The LGBT group behind the lawsuit argues that the virus is no longer the threat it was in the 1990s
An LGBT advocacy group has sued the US Department of Defense and the US Army over a policy barring HIV-positive individuals from enlisting in the military. The group argued that modern medicine has made the 1991 ban “irrelevant.”
The lawsuit was filed on Thursday by Lambda Legal on behalf of a gay man, a transgender woman, and a straight woman, all of whom cannot join the armed forces due to their HIV diagnoses. The Pentagon enacted a blanket ban on HIV-positive recruits in 1991, at a time when roughly twice as many Americans were dying of AIDS as today, per figures from the Centers for Disease Control and Prevention.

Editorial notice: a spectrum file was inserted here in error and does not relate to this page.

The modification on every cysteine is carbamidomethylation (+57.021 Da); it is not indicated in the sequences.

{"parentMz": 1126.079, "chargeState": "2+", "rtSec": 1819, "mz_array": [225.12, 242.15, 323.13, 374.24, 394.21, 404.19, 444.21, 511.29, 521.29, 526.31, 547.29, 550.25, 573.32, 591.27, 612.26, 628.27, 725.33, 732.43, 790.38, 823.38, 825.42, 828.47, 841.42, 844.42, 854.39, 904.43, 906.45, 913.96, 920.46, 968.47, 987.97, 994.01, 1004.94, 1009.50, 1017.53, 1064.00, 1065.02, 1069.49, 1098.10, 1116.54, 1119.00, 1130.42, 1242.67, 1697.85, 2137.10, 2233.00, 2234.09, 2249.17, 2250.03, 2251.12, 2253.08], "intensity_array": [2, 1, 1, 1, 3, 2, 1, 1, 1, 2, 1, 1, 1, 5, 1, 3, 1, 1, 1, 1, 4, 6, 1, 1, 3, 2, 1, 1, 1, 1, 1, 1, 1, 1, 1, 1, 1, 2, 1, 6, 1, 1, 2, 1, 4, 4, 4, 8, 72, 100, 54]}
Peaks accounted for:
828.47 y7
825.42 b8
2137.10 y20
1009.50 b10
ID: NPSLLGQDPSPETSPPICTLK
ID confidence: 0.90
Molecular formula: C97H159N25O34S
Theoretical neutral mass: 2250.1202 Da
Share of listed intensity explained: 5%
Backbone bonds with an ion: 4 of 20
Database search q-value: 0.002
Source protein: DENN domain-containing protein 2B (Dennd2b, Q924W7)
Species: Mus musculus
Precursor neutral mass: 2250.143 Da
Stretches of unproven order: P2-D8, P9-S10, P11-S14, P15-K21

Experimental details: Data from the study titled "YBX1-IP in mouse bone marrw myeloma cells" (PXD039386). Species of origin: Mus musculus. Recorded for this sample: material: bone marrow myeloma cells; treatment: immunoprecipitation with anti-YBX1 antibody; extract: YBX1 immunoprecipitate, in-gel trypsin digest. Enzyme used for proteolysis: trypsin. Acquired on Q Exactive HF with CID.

Medical breakthroughs, particularly the advent of antiretroviral drugs, have “radically changed the landscape of HIV treatment and progression,” the lawsuit read. With those in treatment incapable of transmitting HIV and the disease no longer a death sentence, the group argued that a recruit’s HIV status is now “irrelevant to a person’s ability to meet the criteria for entry and service in any capacity.”
The Pentagon has refused to comment on the case amid the ongoing litigation.
Lambda Legal won two landmark cases against the Pentagon in April, using similar arguments to overturn a policy banning existing service members with HIV from deploying abroad. Following the ruling, military personnel with undetectable viral loads can no longer be kept from deploying.
Arguing in favor of the ban, lawyers for the military said that while the risk of transmission from blood-to-blood contact between troops in combat zones is low, “it is not nonexistent.”